An ex-tennis pro carries out a plot to have his wife murdered after discovering she is having an affair, and assumes she will soon leave him for the other man anyway. When things go wrong, he improvises a new plan—to frame her for murder instead.
- Dial M for Murder
I used to consider this second-tier Hitchcock, but a re-watch proved to me just how excellent the script and directing were, as well as how stellar and underrated both Grace Kelly and Ray Milland tend to be, at least presently, three generations after the fact. The suspense is tied tighter than the proverbial drum. Needless to say, to this day, I never keep scissors on top of my desk anymore...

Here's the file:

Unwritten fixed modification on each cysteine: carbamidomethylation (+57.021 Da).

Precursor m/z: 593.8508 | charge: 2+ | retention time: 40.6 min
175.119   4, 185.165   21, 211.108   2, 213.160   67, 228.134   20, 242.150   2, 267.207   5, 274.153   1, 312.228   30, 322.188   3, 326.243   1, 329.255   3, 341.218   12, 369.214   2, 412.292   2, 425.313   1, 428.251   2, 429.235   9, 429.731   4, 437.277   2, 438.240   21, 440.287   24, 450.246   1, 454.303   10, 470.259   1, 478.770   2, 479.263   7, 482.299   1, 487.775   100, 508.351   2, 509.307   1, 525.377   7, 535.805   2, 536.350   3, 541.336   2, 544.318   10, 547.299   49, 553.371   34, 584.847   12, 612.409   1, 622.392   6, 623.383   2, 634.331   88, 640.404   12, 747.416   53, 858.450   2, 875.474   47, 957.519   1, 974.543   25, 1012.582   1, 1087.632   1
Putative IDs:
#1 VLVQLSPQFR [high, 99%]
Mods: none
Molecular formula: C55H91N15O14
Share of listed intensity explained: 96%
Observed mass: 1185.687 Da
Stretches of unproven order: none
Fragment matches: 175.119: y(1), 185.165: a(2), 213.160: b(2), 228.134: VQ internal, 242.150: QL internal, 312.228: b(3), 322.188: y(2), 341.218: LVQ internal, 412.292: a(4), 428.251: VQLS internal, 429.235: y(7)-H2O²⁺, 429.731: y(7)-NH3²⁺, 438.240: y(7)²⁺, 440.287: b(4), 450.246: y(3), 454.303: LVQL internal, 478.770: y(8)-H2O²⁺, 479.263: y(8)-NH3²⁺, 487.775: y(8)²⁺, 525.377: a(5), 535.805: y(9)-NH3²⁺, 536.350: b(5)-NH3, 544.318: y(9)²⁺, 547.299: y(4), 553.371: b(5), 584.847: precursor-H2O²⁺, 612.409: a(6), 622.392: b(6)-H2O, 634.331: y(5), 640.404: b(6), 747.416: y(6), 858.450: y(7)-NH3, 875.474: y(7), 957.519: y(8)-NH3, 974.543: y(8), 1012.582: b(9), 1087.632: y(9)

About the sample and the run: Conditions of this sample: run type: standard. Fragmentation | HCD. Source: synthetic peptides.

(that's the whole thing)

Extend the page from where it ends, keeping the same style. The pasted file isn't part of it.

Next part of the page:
This 3D, it's murder it is. Middle tier Hitchcock but still one of the finest mystery thrillers around. Ray Milland plays Tony Wendice, a former tennis player married to Grace Kelly's Margot, the source of his wealth. Fearing his lifestyle is about to come to an end due to her dalliances with American mystery writer, Mark Halliday (Robert Cummins), Tony hatches a plan to have her murdered by an old acquaintance whom he has over a barrel with blackmail. However, the plan backfires and a whole new strategy is needed to save Tony from suspicion. Based on the popular and successful play by Frederick Knott (who adapts for the screenplay here), Dial M For Murder was a film Hitchcock had little time for. In fact, having already started work on Rear Window, Hitch treated Dial M For Murder as a jobbing assignment. His mood was further darkened by Jack Warner's insistence that the film be shot in 3D, with all the camera restraints that such a production brings. Perhaps unsurprisingly though, the restraints and general mood of the director brought about very interesting results. Choosing to go for a claustrophobic single set shoot, Hitchcock resisted the urge to launch things around for 3D effects, instead he used the process to highlight props and angles of the Wendice home. His use of colours here is first rate, particularly around his new found favourite actress, Grace Kelly. Having never seen the 3D version (who has I wonder?) I can't say what impact, if any, the gimmick had. But regardless of Hitch's grumblings and general disdain towards the film, he rose to the challenge by challenging himself and actually produced a fine and technically sound picture. Ray Milland is icy cold yet debonair, while John Williams as Chief Inspector Hubbard strides in and walks off with the film. Kelly is adequate enough (it's her least effective turn for Hitch) but Cummings is awfully bland and threatens to lose the film its momentum when things spice up in the last quarter. Hugely entertaining story though, and of much interest to Hitchcock purists, Dial M For Murder holds up well today as a disquieting mystery thriller. 8/10